Questions tagged [consonants]

Questions about English consonants.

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1answer
54 views

Is there a rule why the correct spelling for “Marketing” is not “ Marketting”? [duplicate]

I have always assumed that you doubled the consonant when the vowel preceding it is short. bet and betting for example; Why is this different for market and marketing?
10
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2answers
2k views

Why doesn't English employ an H in front of Ares?

While watching the movie The Martian, a question arose regarding the name Ares: Greek Gods were metaphrased into Latin when Romans took over. Ares (from the Greek Άρης) was now named Mars, and so on. ...
4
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1answer
124 views

Can a plosive consonant in a word be pronounced as an unreleased consonant?

ESL teachers always tell people to suppress the normal release of the consonant "p b k g t d" if it's at the end of a word and the next word also begins with a consonant. But what about words with a ...
2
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1answer
245 views

On the velar nasal /ŋ/ sound followed by /k/

I'm a non-native speaker and I have always pronounced all words with syllables ending in 'n' followed by a /k/ sound with the velar nasal /ŋ/. For example: think / increase (v+n) / income / ...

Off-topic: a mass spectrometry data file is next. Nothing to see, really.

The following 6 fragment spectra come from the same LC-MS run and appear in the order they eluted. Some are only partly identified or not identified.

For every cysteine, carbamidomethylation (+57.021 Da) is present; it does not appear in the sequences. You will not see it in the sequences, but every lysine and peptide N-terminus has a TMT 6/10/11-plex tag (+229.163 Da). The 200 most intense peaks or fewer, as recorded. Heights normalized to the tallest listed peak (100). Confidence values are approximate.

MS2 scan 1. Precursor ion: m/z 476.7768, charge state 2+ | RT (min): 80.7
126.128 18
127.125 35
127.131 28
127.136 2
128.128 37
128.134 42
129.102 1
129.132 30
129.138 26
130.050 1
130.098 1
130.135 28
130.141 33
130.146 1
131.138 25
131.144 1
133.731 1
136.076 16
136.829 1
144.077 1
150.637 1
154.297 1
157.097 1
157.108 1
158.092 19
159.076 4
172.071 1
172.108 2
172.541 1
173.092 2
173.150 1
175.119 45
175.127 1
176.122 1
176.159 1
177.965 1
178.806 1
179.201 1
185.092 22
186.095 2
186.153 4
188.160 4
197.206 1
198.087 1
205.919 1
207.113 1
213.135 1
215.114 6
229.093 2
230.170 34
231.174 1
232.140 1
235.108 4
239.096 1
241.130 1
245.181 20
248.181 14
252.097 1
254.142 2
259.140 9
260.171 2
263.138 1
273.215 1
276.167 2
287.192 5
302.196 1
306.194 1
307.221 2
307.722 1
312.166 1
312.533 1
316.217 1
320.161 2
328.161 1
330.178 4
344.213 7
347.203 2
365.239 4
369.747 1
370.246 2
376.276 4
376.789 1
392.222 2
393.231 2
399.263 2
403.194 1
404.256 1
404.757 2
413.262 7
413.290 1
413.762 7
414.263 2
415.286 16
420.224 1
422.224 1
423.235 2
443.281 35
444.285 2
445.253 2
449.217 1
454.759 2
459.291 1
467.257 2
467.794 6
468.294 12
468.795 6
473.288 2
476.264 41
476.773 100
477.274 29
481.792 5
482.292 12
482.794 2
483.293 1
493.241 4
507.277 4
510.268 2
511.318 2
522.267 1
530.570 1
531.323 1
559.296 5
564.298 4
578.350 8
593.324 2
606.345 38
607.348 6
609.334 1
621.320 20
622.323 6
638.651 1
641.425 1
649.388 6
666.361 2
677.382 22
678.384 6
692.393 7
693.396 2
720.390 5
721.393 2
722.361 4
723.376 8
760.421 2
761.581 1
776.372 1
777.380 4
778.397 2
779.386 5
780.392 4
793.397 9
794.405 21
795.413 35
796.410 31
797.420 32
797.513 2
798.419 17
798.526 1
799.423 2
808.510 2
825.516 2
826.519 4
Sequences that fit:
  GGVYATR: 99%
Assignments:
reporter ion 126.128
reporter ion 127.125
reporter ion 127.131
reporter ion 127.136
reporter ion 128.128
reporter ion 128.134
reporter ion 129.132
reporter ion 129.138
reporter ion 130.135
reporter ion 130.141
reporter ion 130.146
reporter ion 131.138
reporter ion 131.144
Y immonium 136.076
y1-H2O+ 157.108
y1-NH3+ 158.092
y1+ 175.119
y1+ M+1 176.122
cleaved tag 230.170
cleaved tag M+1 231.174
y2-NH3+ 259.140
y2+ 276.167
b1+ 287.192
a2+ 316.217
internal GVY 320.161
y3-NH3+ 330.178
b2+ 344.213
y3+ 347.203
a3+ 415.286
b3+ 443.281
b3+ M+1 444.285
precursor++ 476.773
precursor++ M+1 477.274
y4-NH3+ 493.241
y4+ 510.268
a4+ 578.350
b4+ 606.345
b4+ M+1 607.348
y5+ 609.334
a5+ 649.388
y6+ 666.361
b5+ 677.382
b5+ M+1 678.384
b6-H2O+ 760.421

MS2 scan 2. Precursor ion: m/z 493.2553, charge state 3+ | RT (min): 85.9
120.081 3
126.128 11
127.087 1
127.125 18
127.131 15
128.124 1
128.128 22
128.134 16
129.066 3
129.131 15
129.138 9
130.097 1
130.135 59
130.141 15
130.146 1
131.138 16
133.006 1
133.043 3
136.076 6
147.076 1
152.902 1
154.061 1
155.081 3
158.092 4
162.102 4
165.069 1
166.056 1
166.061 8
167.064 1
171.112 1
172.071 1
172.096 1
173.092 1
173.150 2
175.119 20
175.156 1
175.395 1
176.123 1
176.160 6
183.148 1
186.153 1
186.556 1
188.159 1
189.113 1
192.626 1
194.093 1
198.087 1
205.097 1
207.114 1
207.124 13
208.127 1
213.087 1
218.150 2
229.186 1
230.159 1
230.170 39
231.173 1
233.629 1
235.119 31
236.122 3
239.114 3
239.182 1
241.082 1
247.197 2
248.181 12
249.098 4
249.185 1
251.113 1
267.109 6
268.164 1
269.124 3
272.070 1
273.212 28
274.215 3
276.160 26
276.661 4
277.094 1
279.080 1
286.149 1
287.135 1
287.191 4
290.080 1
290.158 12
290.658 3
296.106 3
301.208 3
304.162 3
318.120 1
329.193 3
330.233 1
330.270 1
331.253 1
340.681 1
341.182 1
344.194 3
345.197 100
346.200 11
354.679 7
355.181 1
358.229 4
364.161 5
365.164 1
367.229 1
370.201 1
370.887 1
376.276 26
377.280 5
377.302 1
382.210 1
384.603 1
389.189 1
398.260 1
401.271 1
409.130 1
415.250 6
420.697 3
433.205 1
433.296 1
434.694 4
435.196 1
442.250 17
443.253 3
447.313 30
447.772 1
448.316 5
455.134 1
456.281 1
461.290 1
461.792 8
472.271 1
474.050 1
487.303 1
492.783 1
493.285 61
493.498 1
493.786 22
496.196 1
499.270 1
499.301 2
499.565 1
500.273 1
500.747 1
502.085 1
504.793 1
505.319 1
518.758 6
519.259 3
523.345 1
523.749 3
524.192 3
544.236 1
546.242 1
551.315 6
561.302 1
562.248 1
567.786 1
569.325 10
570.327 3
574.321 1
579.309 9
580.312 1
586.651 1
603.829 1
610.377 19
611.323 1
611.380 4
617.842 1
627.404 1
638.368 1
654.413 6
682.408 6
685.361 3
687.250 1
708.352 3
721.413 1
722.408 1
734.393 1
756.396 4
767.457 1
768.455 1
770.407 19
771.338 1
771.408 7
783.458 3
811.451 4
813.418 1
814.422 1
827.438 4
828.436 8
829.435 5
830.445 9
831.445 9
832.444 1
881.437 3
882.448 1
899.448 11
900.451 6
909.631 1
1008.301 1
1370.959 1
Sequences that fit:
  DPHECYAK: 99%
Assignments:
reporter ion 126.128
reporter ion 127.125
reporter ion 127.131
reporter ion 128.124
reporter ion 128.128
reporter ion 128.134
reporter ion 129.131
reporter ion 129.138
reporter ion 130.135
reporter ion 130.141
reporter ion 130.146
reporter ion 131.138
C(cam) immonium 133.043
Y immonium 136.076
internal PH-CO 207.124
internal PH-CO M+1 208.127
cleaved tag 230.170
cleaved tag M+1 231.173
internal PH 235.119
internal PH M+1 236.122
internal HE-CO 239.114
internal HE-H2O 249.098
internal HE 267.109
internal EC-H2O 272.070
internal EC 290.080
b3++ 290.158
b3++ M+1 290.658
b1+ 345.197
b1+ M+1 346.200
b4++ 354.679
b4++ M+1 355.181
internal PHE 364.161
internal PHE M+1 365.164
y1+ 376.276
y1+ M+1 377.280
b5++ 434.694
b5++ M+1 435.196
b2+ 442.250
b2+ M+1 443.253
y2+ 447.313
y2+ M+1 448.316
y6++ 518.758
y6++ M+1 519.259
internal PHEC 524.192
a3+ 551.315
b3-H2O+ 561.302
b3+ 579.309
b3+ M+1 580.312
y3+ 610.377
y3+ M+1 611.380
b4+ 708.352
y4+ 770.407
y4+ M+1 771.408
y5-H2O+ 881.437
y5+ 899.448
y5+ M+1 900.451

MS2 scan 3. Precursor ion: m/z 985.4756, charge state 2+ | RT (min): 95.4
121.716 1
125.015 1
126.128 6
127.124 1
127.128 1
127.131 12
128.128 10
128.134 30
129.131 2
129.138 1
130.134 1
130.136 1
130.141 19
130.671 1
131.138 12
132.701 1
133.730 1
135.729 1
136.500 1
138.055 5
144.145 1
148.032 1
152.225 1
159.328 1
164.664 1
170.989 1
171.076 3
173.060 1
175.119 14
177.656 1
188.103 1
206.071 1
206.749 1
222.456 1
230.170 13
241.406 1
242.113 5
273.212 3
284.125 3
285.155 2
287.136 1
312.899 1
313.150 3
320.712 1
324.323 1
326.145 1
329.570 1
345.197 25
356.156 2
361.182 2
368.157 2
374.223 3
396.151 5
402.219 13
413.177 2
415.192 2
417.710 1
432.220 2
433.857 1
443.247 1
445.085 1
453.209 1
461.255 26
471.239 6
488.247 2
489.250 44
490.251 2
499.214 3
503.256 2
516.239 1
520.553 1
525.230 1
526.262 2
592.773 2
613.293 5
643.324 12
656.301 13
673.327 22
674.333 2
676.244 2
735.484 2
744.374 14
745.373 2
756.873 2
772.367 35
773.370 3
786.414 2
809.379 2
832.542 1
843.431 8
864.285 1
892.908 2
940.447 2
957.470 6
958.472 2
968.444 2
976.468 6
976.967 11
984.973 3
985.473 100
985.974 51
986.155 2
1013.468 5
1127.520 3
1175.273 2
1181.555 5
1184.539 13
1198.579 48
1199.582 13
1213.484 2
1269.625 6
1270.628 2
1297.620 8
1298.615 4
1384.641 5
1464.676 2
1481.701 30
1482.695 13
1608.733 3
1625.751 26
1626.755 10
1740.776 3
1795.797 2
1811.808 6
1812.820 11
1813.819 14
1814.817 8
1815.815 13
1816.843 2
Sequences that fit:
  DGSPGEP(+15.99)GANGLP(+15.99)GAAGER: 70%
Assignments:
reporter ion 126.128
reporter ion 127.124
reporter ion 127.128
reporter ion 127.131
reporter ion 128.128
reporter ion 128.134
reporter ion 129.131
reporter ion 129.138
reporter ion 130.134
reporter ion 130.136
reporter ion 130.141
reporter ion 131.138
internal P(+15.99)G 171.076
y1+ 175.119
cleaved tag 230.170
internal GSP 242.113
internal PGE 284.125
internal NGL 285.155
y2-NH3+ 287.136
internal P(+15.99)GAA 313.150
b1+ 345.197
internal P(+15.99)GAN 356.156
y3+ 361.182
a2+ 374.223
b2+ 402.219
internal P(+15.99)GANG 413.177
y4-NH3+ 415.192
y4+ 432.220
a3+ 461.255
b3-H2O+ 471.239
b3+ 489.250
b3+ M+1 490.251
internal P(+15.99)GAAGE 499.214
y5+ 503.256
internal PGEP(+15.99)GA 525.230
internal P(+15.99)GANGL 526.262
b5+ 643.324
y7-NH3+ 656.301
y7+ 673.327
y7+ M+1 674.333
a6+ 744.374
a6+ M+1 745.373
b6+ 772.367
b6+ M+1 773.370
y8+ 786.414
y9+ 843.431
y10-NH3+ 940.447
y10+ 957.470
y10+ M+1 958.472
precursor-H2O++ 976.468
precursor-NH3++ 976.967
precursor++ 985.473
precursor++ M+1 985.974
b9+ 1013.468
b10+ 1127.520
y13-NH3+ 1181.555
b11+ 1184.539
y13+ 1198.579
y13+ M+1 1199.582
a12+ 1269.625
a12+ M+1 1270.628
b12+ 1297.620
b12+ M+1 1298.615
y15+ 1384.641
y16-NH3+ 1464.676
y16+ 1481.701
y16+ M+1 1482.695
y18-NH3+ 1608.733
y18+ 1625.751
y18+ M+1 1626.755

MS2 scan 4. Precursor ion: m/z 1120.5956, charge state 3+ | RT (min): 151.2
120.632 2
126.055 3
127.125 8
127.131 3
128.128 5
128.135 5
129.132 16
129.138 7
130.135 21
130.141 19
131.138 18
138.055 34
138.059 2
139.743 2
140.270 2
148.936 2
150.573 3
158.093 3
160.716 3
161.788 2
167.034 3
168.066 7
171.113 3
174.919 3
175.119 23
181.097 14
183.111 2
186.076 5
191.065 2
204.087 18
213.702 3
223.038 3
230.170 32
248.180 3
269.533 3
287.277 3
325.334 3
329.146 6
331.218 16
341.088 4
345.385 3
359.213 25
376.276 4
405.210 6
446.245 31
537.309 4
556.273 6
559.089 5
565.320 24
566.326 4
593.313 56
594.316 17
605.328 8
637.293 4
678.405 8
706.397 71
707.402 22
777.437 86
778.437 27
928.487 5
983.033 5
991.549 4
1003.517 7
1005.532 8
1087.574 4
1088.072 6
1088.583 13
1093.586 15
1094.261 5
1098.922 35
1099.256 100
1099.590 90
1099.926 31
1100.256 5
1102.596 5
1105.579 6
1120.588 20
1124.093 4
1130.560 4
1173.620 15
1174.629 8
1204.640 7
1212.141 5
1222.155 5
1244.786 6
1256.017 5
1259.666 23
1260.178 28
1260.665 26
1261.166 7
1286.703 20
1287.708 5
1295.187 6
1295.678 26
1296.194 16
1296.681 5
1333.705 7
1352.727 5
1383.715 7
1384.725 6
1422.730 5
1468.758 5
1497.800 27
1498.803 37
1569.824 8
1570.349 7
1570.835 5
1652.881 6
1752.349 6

4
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2answers
188 views

Can you link the [ʃ] sound and [s] sound?

How do you pronounce "English Speakers"? Do you treat sh and s as similar consonants?
2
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2answers
178 views

Pronunciation: vowels before dark L (Any accent)

To native speakers of English, how do you compare a vowel before a dark L and one without a dark L. Example words: gold, goal, sold, soul, hole, hold, bowl, bold go, so, ho, bow(noun) . ...
3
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2answers
165 views

Is the first syllable of “acknowledge” pronounced with /g/ by any notable amount of speakers?

While I was trying to think of examples for an answer to Vun-Hugh Vaw's question about voicing voiceless consonants in American English, I considered the word "acknowledge", which I think I can ...
2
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1answer
208 views

Is the voicing voiceless consonants common in the US?

I don't know if I should trust my non-native ears, but I've heard a couple of people (Katie from CollegeHumor is the first one come to mind) who say "thank you" with a voiced "th" instead of the ...
0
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1answer
656 views

The pronunciation of “th” in “with” in British RP

I enjoy socialising with people! How do you pronounce “th” in “with”? It’s too confusing for me. When I looked it up in a dictionary, it was with a voiced sound like in "brother or the," but it ...
1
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2answers
9k views

Is there a word spelled with a silent B at the start?

My dad and I were playing a game in the car where we picked a letter and then each alternated saying a word that started with that letter. We did it with b, for example, it might go: Dad: bath me:...